1) Regime and Periphery in Northern Yemen: The Huthi Phenomenon – Barak A. Salmoni, Bryce Loidolt, Madeleine Wells
RAND Corporation | 2010 | PDF
For nearly six years, the government of Yemen has conducted military operations north of the capital against groups of its citizens known as ‘Huthis.’ In spite of using all means at its disposal, the government has been unable to subdue the Huthi movement. This book presents an in-depth look at the conflict in all its aspects. The authors detail the various stages of the conflict and map out its possible future trajectories.
2) Yemen: Dancing on the Heads of Snakes – Victoria Clark
Yale University Press | 2010 | PDF
Yemen is the dark horse of the Middle East. Every so often it enters the headlines for one alarming reason or another—links with al-Qaeda, kidnapped Westerners, explosive population growth—then sinks into obscurity again. But, as Victoria Clark argues in this riveting book, we ignore Yemen at our peril. The poorest state in the Arab world, it is still dominated by its tribal makeup and has become a perfect breeding ground for insurgent and terrorist movements.
Clark returns to the country where she was born to discover a perilously fragile state that deserves more of our understanding and attention. On a series of visits to Yemen between 2004 and 2009, she meets politicians, influential tribesmen, oil workers and jihadists as well as ordinary Yemenis. Untangling Yemen’s history before examining the country’s role in both al-Qaeda and the wider jihadist movement today, Clark presents a lively, clear, and up-to-date account of a little-known state whose chronic instability is increasingly engaging the general reader.
3) The Last Refuge: Yemen, al-Qaeda, and America’s War in Arabia – Gregory D. Johnsen
W. W. Norton & Company | 2012 | EPUB
A gripping account of how al-Qaeda in Yemen rebounded from an initial defeat to once again threaten the United States.
Far from the battlefields of Iraq and Afghanistan, the United States and al-Qaeda are fighting a clandestine war of drones and suicide bombers in an unforgiving corner of Arabia.
The Last Refuge charts the rise, fall, and resurrection of al-Qaeda in Yemen over the last thirty years, detailing how a group that the United States once defeated has now become one of the world’s most dangerous threats. An expert on Yemen who has spent years on the ground there, Gregory D. Johnsen uses al-Qaeda’s Arabic battle notes to reconstruct their world as they take aim at the United States and its allies. Johnsen brings readers in-side al-Qaeda’s training camps and safe houses as the terrorists plot poison attacks and debate how to bring down an airliner on Christmas Day. The Last Refuge is an eye-opening look at the successes and failures of fighting a new type of war in one of the most turbulent countries in the world.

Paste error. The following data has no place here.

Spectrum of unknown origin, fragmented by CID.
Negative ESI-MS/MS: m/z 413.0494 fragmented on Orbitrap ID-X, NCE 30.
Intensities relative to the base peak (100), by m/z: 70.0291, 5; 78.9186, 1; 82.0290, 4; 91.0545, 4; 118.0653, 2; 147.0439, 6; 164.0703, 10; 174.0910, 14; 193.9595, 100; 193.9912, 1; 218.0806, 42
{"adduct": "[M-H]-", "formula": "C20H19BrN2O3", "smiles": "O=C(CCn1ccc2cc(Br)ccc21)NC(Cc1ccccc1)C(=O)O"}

4) Yemen in Crisis: Autocracy, Neo-Liberalism and the Disintegration of a State – Helen Lackner
Saqi Books | 2018 | EPUB
Yemen is in the grip of its most severe crisis in years. Fuelled by Arab and Western intervention, the civil war has quickly escalated, resulting in thousands killed and millions close to starvation. Suffering from a collapsed economy, the people of Yemen face a desperate choice between the Huthi rebels allied with ex-President Saleh on the one side and the internationally recognised government propped up by the Saudi-led coalition and Western arms on the other.
The struggle for power in the Arab world’s poorest but strategically vital nation has serious implications for the region and beyond. While Saudi Arabia and its allies fear that a Huthi takeover would threaten free passage of oil through the Bab al-Mandab Strait, Western governments fear an increase of attacks from al-Qa‘ida in the absence of effective governance.
In this invaluable analysis, Helen Lackner uncovers the roots of the social and political conflicts that threaten the very survival of the state and its people. She reveals the corruption of the country’s US-backed autocratic regime, as well as its failure to address national impoverishment and to plan an equitable economy for Yemen’s growing population.
5) Yemen Endures: Civil War, Saudi Adventurism and the Future of Arabia – Ginny Hill
Oxford University Press | 2017 | PDF
Why is Saudi Arabia, the world’s largest oil exporter, involved in a costly and merciless war against its mountainous southern neighbor Yemen, the poorest country in the Middle East? When the Saudis attacked the hitherto obscure Houthi militia, which they believed had Iranian backing, to oust Yemen’s government in 2015, they expected an easy victory. They appealed for Western help and bought weapons worth billions of dollars from Britain and America; yet two years later the Houthis, a unique Shia sect, have the upper hand.
In her revealing portrait of modern Yemen, Ginny Hill delves into its recent history, dominated by the enduring and pernicious influence of career dictator Ali Abdullah Saleh, who ruled for three decades before being forced out by street protests in 2011. Saleh masterminded patronage networks that kept the state weak, allowing conflict, social inequality and terrorism to flourish. In the chaos that follows his departure, civil war and regional interference plague the country while separatist groups, Al-Qaeda and ISIS compete to exploit the broken state. And yet, Yemen endures.